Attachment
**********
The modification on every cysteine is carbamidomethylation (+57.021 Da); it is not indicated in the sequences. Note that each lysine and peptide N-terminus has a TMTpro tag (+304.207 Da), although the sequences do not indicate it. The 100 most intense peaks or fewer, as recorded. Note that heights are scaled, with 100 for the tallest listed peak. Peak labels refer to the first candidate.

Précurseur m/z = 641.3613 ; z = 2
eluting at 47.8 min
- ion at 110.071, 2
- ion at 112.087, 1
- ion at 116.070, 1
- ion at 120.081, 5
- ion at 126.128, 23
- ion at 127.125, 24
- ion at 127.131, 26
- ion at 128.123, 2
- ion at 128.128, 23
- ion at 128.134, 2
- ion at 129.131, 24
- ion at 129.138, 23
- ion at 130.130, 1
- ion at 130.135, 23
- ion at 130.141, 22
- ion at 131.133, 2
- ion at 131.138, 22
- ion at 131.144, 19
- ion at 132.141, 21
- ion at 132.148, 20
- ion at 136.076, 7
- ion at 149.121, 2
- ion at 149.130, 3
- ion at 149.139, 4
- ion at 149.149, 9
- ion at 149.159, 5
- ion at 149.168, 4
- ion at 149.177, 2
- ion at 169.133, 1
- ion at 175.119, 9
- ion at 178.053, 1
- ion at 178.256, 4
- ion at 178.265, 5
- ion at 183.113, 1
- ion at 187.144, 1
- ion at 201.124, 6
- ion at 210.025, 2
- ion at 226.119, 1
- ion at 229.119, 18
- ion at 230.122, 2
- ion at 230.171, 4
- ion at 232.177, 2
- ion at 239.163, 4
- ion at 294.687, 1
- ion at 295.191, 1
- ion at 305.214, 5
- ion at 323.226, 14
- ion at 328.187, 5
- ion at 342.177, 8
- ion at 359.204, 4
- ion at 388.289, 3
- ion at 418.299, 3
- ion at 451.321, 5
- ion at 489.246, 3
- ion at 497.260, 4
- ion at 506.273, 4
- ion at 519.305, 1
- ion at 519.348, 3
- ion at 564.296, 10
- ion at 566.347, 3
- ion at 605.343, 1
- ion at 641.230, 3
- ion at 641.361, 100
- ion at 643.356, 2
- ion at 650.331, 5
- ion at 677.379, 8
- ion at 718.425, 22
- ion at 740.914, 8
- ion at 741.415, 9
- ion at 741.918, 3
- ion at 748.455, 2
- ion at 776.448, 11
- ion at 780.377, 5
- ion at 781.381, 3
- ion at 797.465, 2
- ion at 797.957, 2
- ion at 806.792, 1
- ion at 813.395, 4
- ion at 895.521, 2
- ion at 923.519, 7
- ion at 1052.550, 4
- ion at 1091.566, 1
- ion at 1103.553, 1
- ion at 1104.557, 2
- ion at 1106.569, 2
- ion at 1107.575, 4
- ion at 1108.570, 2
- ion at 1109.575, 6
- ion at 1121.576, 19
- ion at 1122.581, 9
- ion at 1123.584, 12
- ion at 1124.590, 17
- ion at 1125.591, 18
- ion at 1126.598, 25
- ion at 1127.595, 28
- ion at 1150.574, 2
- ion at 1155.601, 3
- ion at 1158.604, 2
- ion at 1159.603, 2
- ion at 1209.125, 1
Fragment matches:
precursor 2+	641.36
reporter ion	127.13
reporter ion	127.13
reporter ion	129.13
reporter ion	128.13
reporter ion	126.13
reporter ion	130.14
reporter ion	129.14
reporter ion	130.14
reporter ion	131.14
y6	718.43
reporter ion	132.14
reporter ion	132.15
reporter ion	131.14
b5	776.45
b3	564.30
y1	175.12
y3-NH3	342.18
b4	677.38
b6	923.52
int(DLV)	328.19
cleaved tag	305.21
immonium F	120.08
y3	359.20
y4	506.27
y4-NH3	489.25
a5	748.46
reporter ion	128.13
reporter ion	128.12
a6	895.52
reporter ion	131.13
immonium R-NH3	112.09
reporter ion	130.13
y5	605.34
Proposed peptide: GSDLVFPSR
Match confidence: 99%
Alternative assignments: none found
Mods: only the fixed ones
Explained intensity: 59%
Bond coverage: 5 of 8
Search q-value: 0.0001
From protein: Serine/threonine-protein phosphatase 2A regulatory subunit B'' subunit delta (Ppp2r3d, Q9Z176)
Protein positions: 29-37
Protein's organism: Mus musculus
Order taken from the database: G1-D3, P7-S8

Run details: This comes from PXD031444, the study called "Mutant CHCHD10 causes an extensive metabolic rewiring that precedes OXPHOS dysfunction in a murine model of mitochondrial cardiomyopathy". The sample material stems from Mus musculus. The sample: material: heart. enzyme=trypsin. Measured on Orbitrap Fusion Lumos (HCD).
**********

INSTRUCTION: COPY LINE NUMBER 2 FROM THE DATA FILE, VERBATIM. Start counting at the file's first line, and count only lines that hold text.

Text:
Précurseur m/z = 641.3613 ; z = 2